Statistical analysis

Myometric parameters were expressed as mean values calculated from 10 consecutive recordings. Trial-by-trial reproducibility of the measurements was assessed by intra-class correlation coefficient (ICC). The Shapiro-Wilk test was used to estimate parameter distribution. The Wilcoxon signed-rank test or Student’s t-test, as appropriate, was used for comparing pre- and post-IT measurements. The Pearson or Spearman’s correlation coefficients (r and ρ, respectively), as appropriate, was used to quantify the relationships between absolute values of IT-related changes in serum BDNF level, S- and F-MYO, and parkinsonian rigidity. p ≤ 0.05 was considered statistically significant for all analyses.


Reproducibility of myometric measurements

Pre- and post-IT ICC values for stiffness and frequency (pre: S-MYO = 0.998, F-MYO = 0.997 and post: S-MYO = 0.997, F-MYO = 0.992) were highly reproducible.

Effect of interval training on improvement in subjective and objective outcomes

Following training, parkinsonian rigidity decreased by 24% (p < 0.05) (Fig. 1A), the sum of the motor components of the UPDRS decreased by 25% (p < 0.05) (Fig. 1B), and S-MYO and F-MYO decreased by 18% and 13%, respectively (Fig. 1C, D) (p < 0.05). The serum BDNF level increased by 34% (p = 0.035) in PD patients, whereas no change was observed in the healthy control group (2% decrease; p = 0.809). Further analysis of these changes revealed positive correlations between the IT-induced increase in serum BDNF and decreases in parkinsonian rigidity (ρ = 0.603; p = 0.025), S-MYO (r = 0.827; p = 0.001), and F-MYO (r = 0.782; p = 0.002).


Fig. 1. (A) Clinical assessment of parkinsonian rigidity. (B) Parkinson’s disease (PD) motor symptoms based on the Unified Parkinson’s Disease Rating Scale (UPDRS); (C) myometric stiffness for biceps brachii muscle (BB); (D) myometric frequency for BB. Pre- and post-interval training (IT) values (before and after 8 weeks of IT, respectively). Data represent mean (column bars) ± standard deviation (error bars). *p < 0.05 (between sessions). S-MYO: myometric measurement of stiffness; F-MYO: myometric measurements of frequency.


Interval training-induced improvements in parkinsonian rigidity and muscle tone

The increased muscle tone and rigidity in PD are caused mainly by the impairment of central extrapyramidal dopaminergic brain regions that affect the activity of motor neurones in the spine, leading to an increased tonic stretch reflex (7, 8). Intake of L-dopa restores extrapyramidal system activity and alleviates parkinsonian rigidity (7, 8), and consequently improves muscle tone in PD patients (11). Tandem cycloergometer training produces beneficial effects on basal ganglia functioning that are similar to those of anti-parkinsonian medication (1); indeed, high-intensity treadmill training improved central tonic inhibition in PD patients, which is also related to extrapyramidal system functioning (2). The results of these studies indicate that exercise can potentially induce neuroplastic changes (4), since patients consciously adjusted their activity to the set pace and intensity. The role of rhythmicity and cognitive engagement in goal-based exercise was also evidenced in a study where PD symptoms were alleviated and motor control was improved after 13 weeks of dance training (3). Therefore, based on the previous studies, it can be postulated that IT with rhythm cuing, verbal encouragement, and cognitive engagement can affect neuroplastic potential in a manner similar to other types of goal-based exercise. It can also be assumed that the beneficial changes recorded in the present study, i.e. the IT-related alleviation of parkinsonian rigidity and decrease in BB muscle tone, result from an improvement in basal ganglia functioning (such as that produced by L-dopa intake) and consequent effects on spinal cord activity-related muscle tone regulation (7, 8).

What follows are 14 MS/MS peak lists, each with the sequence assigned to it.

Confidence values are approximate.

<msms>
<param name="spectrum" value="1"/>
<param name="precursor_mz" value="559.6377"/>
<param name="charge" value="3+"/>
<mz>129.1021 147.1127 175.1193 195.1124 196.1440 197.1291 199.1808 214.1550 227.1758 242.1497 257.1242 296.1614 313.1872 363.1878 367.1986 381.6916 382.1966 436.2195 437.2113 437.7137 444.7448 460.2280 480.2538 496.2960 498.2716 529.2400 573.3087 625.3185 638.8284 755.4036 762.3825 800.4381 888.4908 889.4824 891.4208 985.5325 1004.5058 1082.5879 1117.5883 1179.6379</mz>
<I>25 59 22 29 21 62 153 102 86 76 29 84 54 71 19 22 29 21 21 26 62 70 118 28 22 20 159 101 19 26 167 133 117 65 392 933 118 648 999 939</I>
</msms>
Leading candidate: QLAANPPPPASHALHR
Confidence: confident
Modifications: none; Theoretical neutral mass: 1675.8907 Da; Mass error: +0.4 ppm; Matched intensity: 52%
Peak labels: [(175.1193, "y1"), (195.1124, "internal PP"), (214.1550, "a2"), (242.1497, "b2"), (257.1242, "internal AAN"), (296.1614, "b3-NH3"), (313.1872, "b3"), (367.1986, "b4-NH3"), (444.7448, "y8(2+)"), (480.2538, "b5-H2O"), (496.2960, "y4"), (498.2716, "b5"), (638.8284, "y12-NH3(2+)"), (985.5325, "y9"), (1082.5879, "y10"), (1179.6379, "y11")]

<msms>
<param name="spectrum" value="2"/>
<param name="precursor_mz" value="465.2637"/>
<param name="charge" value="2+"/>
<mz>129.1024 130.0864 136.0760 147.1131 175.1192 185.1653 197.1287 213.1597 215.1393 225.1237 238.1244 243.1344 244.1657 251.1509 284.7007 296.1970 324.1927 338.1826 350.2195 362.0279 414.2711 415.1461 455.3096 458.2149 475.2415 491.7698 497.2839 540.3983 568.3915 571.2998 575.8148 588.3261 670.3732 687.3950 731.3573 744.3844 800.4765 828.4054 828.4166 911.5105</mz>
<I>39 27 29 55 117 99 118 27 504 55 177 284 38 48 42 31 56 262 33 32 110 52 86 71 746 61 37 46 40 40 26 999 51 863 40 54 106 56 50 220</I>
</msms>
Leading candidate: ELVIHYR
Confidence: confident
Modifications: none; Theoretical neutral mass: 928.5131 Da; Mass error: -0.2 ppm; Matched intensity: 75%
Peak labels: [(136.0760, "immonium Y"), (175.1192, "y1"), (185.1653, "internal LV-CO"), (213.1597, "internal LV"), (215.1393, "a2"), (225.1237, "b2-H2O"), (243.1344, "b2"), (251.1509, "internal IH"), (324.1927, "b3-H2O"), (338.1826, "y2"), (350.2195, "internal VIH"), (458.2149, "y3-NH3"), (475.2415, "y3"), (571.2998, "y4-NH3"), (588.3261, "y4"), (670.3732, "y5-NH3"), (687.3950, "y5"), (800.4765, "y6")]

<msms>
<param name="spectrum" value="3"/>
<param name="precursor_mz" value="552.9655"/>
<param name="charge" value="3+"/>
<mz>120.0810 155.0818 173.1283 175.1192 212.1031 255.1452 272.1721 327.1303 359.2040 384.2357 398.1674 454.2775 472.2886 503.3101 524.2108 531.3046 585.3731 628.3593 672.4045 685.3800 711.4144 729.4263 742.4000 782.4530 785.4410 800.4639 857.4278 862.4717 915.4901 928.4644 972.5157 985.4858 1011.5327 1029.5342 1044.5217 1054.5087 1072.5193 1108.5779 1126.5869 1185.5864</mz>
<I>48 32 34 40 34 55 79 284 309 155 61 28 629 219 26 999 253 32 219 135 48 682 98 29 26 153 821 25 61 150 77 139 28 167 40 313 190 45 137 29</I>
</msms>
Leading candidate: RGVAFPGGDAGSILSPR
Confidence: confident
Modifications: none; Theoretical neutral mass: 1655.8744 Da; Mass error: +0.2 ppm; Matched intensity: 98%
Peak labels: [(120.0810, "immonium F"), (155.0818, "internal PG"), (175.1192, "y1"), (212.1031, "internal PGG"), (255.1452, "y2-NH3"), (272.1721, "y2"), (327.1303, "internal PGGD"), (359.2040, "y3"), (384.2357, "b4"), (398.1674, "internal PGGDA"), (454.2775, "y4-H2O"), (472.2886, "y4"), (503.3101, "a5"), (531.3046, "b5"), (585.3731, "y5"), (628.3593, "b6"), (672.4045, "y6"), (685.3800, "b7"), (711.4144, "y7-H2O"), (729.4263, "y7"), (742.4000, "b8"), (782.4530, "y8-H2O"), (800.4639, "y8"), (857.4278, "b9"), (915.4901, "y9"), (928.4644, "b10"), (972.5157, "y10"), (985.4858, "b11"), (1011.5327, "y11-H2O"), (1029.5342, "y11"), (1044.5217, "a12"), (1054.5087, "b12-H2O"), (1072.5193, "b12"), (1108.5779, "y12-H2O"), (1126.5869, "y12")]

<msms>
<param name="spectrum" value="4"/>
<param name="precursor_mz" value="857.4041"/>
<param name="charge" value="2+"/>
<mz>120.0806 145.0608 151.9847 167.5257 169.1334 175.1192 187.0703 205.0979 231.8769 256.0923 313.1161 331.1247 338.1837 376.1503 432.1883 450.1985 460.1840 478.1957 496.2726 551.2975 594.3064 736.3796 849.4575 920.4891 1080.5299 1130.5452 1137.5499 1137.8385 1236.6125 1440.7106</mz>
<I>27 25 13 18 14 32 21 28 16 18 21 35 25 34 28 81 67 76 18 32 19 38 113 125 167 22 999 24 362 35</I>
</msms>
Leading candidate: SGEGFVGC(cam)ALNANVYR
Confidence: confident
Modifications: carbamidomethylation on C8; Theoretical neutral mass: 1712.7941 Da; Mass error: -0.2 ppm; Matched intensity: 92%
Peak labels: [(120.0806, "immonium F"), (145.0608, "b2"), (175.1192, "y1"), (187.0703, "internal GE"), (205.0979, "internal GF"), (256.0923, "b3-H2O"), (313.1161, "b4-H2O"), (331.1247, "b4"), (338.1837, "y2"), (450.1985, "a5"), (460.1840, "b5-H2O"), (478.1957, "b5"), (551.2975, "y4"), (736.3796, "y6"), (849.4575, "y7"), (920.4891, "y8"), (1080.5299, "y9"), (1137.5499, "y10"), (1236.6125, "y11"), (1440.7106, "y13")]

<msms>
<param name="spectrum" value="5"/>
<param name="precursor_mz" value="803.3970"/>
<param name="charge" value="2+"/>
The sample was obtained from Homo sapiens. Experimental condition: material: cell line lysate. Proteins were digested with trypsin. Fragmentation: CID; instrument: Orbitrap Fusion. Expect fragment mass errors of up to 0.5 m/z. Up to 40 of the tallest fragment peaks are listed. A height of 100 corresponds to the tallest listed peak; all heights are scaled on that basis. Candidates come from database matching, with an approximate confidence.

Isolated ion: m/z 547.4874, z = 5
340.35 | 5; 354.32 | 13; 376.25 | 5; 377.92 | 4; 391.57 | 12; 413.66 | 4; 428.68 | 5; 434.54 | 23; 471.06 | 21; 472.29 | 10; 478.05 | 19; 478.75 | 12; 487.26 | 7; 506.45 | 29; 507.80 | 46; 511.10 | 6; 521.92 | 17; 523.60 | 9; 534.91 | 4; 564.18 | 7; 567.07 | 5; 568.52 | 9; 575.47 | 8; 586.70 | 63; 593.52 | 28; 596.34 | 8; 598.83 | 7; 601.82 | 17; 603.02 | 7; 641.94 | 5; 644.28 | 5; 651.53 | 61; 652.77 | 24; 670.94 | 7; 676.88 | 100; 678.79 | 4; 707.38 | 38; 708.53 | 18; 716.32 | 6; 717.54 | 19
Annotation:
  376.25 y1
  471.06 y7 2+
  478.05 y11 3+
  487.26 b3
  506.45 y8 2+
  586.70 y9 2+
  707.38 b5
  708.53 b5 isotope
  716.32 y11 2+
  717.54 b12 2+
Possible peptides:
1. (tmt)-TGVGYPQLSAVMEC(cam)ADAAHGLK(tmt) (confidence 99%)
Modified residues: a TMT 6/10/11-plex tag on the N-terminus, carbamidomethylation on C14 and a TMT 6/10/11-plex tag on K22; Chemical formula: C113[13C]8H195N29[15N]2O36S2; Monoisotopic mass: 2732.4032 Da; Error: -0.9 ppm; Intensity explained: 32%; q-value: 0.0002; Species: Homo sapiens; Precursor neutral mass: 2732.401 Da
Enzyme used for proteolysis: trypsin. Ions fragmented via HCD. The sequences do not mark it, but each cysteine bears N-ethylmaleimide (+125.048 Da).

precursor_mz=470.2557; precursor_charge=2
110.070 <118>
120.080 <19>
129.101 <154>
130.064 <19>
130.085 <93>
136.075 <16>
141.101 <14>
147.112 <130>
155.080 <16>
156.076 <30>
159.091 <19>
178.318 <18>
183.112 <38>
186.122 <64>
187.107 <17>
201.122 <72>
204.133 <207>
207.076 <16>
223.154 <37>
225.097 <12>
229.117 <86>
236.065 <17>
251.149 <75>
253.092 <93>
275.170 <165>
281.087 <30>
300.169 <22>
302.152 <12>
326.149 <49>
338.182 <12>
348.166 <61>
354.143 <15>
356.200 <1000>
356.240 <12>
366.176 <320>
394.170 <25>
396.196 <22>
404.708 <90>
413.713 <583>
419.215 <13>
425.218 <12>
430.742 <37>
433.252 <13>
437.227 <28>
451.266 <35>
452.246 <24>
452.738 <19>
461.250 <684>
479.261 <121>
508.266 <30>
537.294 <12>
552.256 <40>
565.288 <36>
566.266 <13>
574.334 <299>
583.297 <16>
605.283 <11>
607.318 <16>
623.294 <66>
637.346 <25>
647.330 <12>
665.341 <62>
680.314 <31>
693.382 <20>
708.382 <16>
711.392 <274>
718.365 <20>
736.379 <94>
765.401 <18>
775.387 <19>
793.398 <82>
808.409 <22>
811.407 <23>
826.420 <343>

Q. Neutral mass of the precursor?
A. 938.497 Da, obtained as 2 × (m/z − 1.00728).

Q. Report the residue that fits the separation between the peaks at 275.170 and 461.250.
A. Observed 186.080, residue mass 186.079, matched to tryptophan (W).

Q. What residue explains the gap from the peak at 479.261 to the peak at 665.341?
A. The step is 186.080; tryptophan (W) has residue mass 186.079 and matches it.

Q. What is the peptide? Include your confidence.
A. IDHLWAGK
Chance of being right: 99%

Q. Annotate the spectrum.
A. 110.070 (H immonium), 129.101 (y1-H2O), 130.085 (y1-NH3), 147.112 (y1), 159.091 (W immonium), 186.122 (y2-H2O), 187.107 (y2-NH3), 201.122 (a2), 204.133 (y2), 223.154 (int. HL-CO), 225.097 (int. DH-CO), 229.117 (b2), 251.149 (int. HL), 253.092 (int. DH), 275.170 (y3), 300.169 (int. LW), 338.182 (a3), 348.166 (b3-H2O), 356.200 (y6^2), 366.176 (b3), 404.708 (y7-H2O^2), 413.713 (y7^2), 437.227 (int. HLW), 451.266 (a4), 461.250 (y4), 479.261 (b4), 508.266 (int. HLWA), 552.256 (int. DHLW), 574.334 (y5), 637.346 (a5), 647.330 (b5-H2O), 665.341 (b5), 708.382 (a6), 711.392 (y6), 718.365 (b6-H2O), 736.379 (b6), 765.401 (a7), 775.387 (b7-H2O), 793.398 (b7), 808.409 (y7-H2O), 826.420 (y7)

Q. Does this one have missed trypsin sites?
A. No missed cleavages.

Interval training-induced increase in basal serum brain-derived neurotrophic factor

It has been reported that physical exercise increases serum BDNF levels in healthy humans (13) and PD patients (5, 6), reflecting the level of the BDNF in the brain (14). BDNF is a biochemical signal responsible for neuronal protection, survival, and remodelling, axonal and dendritic growth, and synaptogenesis (4). In the human brain, BDNF is expressed in the hippocampus, claustrum, amygdala, bed nucleus of the stria terminalis, septum, and the nucleus of solitary tract (15). Some of these areas constitute, or are connected with, the basal ganglia. In the PD patients examined here, increased BDNF expression resulting from cycloergometer interval training might have stimulated neuroplastic mechanisms that improve functioning of pathologically altered neuronal networks in basal ganglia, and especially in the dopaminergic nigrostriatal tract, thereby ameliorating the symptoms of PD (4).

Correlation analysis showed that increased serum BDNF level was positively correlated with an improvement in parkinsonian rigidity and decrease in resting muscle tone. These correlations provide support for the occurrence of IT-induced neuroplastic changes in the basal ganglia of these PD patients. Although the results do not provide direct evidence of structural changes in the basal ganglia, they are supported by studies in animal models of PD (16, 17), which showed that an increased neurotrophin level in the basal ganglia has a cytoprotective effect on dopaminergic structures, ultimately improving basal ganglia functioning, PD symptoms, and motor control.